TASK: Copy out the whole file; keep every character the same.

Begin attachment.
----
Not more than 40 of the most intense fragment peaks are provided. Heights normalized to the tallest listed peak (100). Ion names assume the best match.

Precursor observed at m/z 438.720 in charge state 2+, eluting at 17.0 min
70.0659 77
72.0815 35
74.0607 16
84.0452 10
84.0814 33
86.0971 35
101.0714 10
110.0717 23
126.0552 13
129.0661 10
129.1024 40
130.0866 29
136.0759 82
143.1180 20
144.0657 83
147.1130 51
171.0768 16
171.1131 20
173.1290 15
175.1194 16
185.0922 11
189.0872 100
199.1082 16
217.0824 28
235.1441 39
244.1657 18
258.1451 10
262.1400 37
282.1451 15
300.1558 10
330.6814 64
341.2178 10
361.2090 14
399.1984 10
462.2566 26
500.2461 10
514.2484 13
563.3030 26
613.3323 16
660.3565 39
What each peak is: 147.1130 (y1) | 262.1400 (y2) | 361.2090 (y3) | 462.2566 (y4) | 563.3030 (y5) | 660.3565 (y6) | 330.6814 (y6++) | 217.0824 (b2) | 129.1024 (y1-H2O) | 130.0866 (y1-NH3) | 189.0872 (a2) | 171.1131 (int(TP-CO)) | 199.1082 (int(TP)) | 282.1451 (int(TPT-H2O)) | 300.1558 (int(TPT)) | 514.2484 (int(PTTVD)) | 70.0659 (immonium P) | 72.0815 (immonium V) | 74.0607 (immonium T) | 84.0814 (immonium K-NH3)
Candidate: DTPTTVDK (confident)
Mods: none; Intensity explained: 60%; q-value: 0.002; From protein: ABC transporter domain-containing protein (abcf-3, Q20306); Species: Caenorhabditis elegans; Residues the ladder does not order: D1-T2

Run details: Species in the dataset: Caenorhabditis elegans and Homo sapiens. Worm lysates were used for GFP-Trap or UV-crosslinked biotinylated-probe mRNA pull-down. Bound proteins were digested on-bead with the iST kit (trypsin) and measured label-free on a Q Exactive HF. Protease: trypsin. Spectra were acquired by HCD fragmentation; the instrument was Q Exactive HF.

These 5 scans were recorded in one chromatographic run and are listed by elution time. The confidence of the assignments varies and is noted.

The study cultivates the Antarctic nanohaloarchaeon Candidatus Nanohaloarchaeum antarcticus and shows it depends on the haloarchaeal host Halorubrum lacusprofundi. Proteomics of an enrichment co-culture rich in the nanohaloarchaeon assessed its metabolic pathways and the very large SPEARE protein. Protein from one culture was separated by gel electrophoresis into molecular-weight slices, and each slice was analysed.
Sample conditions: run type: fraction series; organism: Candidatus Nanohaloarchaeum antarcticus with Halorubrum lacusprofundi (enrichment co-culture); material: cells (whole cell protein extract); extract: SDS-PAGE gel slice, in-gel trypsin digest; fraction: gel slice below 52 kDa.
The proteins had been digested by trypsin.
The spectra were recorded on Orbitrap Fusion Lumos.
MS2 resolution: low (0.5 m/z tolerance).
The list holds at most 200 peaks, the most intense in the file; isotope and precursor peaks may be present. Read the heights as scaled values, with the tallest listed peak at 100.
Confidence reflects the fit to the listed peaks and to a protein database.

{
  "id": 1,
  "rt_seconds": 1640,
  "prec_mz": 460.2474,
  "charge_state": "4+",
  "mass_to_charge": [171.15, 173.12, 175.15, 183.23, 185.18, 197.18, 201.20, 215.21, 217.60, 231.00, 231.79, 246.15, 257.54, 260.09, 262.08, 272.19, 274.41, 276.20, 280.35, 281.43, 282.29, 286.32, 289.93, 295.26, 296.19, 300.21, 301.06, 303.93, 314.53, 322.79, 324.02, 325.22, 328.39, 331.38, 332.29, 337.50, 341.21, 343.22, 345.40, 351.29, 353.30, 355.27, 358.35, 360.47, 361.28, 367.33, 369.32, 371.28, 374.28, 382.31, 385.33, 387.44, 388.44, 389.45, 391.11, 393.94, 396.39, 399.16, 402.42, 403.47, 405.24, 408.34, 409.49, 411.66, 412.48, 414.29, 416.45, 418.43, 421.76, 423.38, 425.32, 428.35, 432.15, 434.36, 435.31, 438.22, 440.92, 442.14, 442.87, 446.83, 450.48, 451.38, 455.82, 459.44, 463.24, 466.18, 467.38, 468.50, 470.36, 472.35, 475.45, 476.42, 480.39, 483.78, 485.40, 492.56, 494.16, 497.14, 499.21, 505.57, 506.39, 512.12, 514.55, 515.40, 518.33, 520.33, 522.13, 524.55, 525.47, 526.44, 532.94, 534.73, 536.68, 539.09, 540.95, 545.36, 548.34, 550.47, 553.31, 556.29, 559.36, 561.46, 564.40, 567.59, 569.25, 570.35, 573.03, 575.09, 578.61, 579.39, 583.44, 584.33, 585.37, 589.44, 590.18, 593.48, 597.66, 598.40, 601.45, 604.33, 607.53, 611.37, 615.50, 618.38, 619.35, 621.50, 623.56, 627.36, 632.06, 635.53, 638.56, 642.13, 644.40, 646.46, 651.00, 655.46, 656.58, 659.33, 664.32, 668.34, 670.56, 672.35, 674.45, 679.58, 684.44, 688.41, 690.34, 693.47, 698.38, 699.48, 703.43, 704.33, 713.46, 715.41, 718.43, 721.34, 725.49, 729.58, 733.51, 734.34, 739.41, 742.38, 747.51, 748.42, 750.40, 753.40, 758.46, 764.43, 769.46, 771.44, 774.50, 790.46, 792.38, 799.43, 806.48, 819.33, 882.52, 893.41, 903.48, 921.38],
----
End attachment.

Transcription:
Not more than 40 of the most intense fragment peaks are provided. Heights normalized to the tallest listed peak (100). Ion names assume the best match.

Precursor observed at m/z 438.720 in charge state 2+, eluting at 17.0 min
70.0659 77
72.0815 35
74.0607 16
84.0452 10
84.0814 33
86.0971 35
101.0714 10
110.0717 23
126.0552 13
129.0661 10
129.1024 40
130.0866 29
136.0759 82
143.1180 20
144.0657 83
147.1130 51
171.0768 16
171.1131 20
173.1290 15
175.1194 16
185.0922 11
189.0872 100
199.1082 16
217.0824 28
235.1441 39
244.1657 18
258.1451 10
262.1400 37
282.1451 15
300.1558 10
330.6814 64
341.2178 10
361.2090 14
399.1984 10
462.2566 26
500.2461 10
514.2484 13
563.3030 26
613.3323 16
660.3565 39
What each peak is: 147.1130 (y1) | 262.1400 (y2) | 361.2090 (y3) | 462.2566 (y4) | 563.3030 (y5) | 660.3565 (y6) | 330.6814 (y6++) | 217.0824 (b2) | 129.1024 (y1-H2O) | 130.0866 (y1-NH3) | 189.0872 (a2) | 171.1131 (int(TP-CO)) | 199.1082 (int(TP)) | 282.1451 (int(TPT-H2O)) | 300.1558 (int(TPT)) | 514.2484 (int(PTTVD)) | 70.0659 (immonium P) | 72.0815 (immonium V) | 74.0607 (immonium T) | 84.0814 (immonium K-NH3)
Candidate: DTPTTVDK (confident)
Mods: none; Intensity explained: 60%; q-value: 0.002; From protein: ABC transporter domain-containing protein (abcf-3, Q20306); Species: Caenorhabditis elegans; Residues the ladder does not order: D1-T2

Run details: Species in the dataset: Caenorhabditis elegans and Homo sapiens. Worm lysates were used for GFP-Trap or UV-crosslinked biotinylated-probe mRNA pull-down. Bound proteins were digested on-bead with the iST kit (trypsin) and measured label-free on a Q Exactive HF. Protease: trypsin. Spectra were acquired by HCD fragmentation; the instrument was Q Exactive HF.

These 5 scans were recorded in one chromatographic run and are listed by elution time. The confidence of the assignments varies and is noted.

The study cultivates the Antarctic nanohaloarchaeon Candidatus Nanohaloarchaeum antarcticus and shows it depends on the haloarchaeal host Halorubrum lacusprofundi. Proteomics of an enrichment co-culture rich in the nanohaloarchaeon assessed its metabolic pathways and the very large SPEARE protein. Protein from one culture was separated by gel electrophoresis into molecular-weight slices, and each slice was analysed.
Sample conditions: run type: fraction series; organism: Candidatus Nanohaloarchaeum antarcticus with Halorubrum lacusprofundi (enrichment co-culture); material: cells (whole cell protein extract); extract: SDS-PAGE gel slice, in-gel trypsin digest; fraction: gel slice below 52 kDa.
The proteins had been digested by trypsin.
The spectra were recorded on Orbitrap Fusion Lumos.
MS2 resolution: low (0.5 m/z tolerance).
The list holds at most 200 peaks, the most intense in the file; isotope and precursor peaks may be present. Read the heights as scaled values, with the tallest listed peak at 100.
Confidence reflects the fit to the listed peaks and to a protein database.

{
  "id": 1,
  "rt_seconds": 1640,
  "prec_mz": 460.2474,
  "charge_state": "4+",
  "mass_to_charge": [171.15, 173.12, 175.15, 183.23, 185.18, 197.18, 201.20, 215.21, 217.60, 231.00, 231.79, 246.15, 257.54, 260.09, 262.08, 272.19, 274.41, 276.20, 280.35, 281.43, 282.29, 286.32, 289.93, 295.26, 296.19, 300.21, 301.06, 303.93, 314.53, 322.79, 324.02, 325.22, 328.39, 331.38, 332.29, 337.50, 341.21, 343.22, 345.40, 351.29, 353.30, 355.27, 358.35, 360.47, 361.28, 367.33, 369.32, 371.28, 374.28, 382.31, 385.33, 387.44, 388.44, 389.45, 391.11, 393.94, 396.39, 399.16, 402.42, 403.47, 405.24, 408.34, 409.49, 411.66, 412.48, 414.29, 416.45, 418.43, 421.76, 423.38, 425.32, 428.35, 432.15, 434.36, 435.31, 438.22, 440.92, 442.14, 442.87, 446.83, 450.48, 451.38, 455.82, 459.44, 463.24, 466.18, 467.38, 468.50, 470.36, 472.35, 475.45, 476.42, 480.39, 483.78, 485.40, 492.56, 494.16, 497.14, 499.21, 505.57, 506.39, 512.12, 514.55, 515.40, 518.33, 520.33, 522.13, 524.55, 525.47, 526.44, 532.94, 534.73, 536.68, 539.09, 540.95, 545.36, 548.34, 550.47, 553.31, 556.29, 559.36, 561.46, 564.40, 567.59, 569.25, 570.35, 573.03, 575.09, 578.61, 579.39, 583.44, 584.33, 585.37, 589.44, 590.18, 593.48, 597.66, 598.40, 601.45, 604.33, 607.53, 611.37, 615.50, 618.38, 619.35, 621.50, 623.56, 627.36, 632.06, 635.53, 638.56, 642.13, 644.40, 646.46, 651.00, 655.46, 656.58, 659.33, 664.32, 668.34, 670.56, 672.35, 674.45, 679.58, 684.44, 688.41, 690.34, 693.47, 698.38, 699.48, 703.43, 704.33, 713.46, 715.41, 718.43, 721.34, 725.49, 729.58, 733.51, 734.34, 739.41, 742.38, 747.51, 748.42, 750.40, 753.40, 758.46, 764.43, 769.46, 771.44, 774.50, 790.46, 792.38, 799.43, 806.48, 819.33, 882.52, 893.41, 903.48, 921.38],